|Principal Investigator: Blumberg, Bruce
|Institute Receiving Award
|University Of California-Irvine
|National Institute of Environmental Health Sciences
|Award Funding Period
|01 Sep 2013 to 30 Apr 2028
|DESCRIPTION (provided by applicant):
|Studies in animal models linked gestational exposures to endocrine disrupting chemicals (EDCs) with the onset of disease in exposed and unexposed descendants. Many groups found such transgenerational effects of chemical exposures, which were proposed to be examples of epigenetic inheritance. Transgenerational effects of environmental exposures have substantial support in the literature. Yet the concept that responses to environmental exposures can be transmitted to subsequent generations through the germline without DNA mutations remains controversial because the underlying mechanisms have not been explained satisfactorily. Understanding how effects of environmental exposures are transmitted to unexposed generations without DNA mutations is a fundamental, unanswered question in biology. We developed a highly reproducible animal model for transgenerational inheritance of obesity. When pregnant F0 mouse dams were treated with environmentally-relevant (nM) doses of TBT via their drinking water throughout gestation, increased fat accumulation was detected in F1-F4 generation male descendants. Affected TBT-group males developed a transgenerational “thrifty phenotype”: they were resistant to fat loss during fasting, rapidly gained weight when dietary fat was increased and retained this fat even after being returned to a normal, low-fat diet. Our published and preliminary results led us to propose a new model for transgenerational inheritance - that prenatal TBT exposure altered higher-order chromatin structure (HOCS), changing secondary epigenetic modifiers that inhibited expression of insulin degrading enzyme (Ide) causing diet-induced hyperinsulinemia and obesity. Here we propose a comprehensive series of experiments designed to determine exactly how exposure of pregnant F0 dams to TBT alters HOCS in F1-F3 primordial germ cells (PGCs), why these changes are inherited, rather than reversed to the normal state, how these changes affect lower-level epigenetic regulators controlling expression of Ide and why does the phenotype only occur in males. Aim 1 will identify mechanisms that drive changes HOCS near the Ide gene and how these interact with lower-level epigenetic regulators to modulate Ide expression in the adult liver. Aim 2 tests whether epigenetic interventions, such as dissolving the HOCS alterations or releasing Ide expression from repression in PGCs or adults can prevent or reverse the transgenerational predisposition to male-specific metabolic phenotypes. Deciphering the underlying mechanisms will have profound implications for how the field views transgenerational inheritance and how future experiments are planned and conducted. This new understanding will be critical to explaining the etiology of non-communicable diseases such as obesity and type 2 diabetes, targeting their causes and ameliorating their effects. Our results will have broad implications for understanding epigenetic transmission of the effects of environmental stressors and could offer opportunities to incorporate considering prevention of transgenerational inheritance into risk assessment paradigms.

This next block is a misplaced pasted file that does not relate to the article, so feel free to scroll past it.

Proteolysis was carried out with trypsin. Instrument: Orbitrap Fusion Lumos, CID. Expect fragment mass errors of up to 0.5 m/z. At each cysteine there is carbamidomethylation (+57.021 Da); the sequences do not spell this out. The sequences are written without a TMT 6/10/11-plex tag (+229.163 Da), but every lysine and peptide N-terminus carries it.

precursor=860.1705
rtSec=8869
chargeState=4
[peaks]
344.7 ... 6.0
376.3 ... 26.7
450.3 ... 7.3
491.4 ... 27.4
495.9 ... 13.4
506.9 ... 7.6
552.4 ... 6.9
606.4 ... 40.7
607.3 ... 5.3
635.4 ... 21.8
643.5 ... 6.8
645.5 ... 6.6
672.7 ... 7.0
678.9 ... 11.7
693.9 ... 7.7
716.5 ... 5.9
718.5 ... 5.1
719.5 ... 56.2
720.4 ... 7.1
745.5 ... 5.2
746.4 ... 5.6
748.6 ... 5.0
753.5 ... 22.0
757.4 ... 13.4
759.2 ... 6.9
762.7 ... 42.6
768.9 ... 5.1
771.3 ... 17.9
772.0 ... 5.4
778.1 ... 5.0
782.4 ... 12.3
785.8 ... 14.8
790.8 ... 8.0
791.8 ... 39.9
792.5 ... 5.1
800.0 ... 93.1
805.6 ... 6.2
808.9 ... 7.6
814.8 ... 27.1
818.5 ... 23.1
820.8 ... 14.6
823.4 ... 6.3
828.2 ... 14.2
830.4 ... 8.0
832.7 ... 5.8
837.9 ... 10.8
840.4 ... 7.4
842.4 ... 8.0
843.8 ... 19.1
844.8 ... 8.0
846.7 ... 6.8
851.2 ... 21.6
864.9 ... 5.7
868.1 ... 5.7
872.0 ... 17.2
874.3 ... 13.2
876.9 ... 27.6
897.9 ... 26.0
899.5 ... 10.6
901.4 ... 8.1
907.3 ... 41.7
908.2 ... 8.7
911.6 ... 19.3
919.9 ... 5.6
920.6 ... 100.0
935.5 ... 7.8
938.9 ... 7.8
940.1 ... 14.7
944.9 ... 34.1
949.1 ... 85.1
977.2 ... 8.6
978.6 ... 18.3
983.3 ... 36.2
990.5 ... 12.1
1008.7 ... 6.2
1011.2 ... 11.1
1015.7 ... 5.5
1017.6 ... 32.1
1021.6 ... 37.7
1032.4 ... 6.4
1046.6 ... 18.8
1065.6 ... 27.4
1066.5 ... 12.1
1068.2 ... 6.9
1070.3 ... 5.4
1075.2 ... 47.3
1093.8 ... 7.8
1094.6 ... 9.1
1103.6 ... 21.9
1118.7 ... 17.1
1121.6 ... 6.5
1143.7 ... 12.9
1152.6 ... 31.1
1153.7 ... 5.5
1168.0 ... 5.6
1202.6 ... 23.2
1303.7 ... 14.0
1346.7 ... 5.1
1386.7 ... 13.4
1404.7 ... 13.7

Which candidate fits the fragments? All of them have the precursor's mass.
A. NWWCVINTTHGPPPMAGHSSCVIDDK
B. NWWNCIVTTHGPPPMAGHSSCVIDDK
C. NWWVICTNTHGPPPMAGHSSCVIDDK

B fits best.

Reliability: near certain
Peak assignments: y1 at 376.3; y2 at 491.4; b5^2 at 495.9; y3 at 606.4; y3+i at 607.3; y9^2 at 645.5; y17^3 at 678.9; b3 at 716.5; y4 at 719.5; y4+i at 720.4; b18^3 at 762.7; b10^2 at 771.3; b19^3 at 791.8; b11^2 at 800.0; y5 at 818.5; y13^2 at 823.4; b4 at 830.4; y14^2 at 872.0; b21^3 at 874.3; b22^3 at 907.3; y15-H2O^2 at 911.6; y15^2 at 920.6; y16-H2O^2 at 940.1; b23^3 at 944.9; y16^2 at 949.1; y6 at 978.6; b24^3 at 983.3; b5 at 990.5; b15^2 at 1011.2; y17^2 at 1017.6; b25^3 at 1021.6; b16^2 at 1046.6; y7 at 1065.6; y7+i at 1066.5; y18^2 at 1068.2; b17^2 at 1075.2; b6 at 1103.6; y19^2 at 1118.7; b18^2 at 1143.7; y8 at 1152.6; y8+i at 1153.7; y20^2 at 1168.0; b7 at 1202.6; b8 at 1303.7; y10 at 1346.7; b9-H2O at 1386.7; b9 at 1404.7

|Science Code(s)/Area of Science(s)
Primary: 10 - Epigenetics
|See publications associated with this Grant.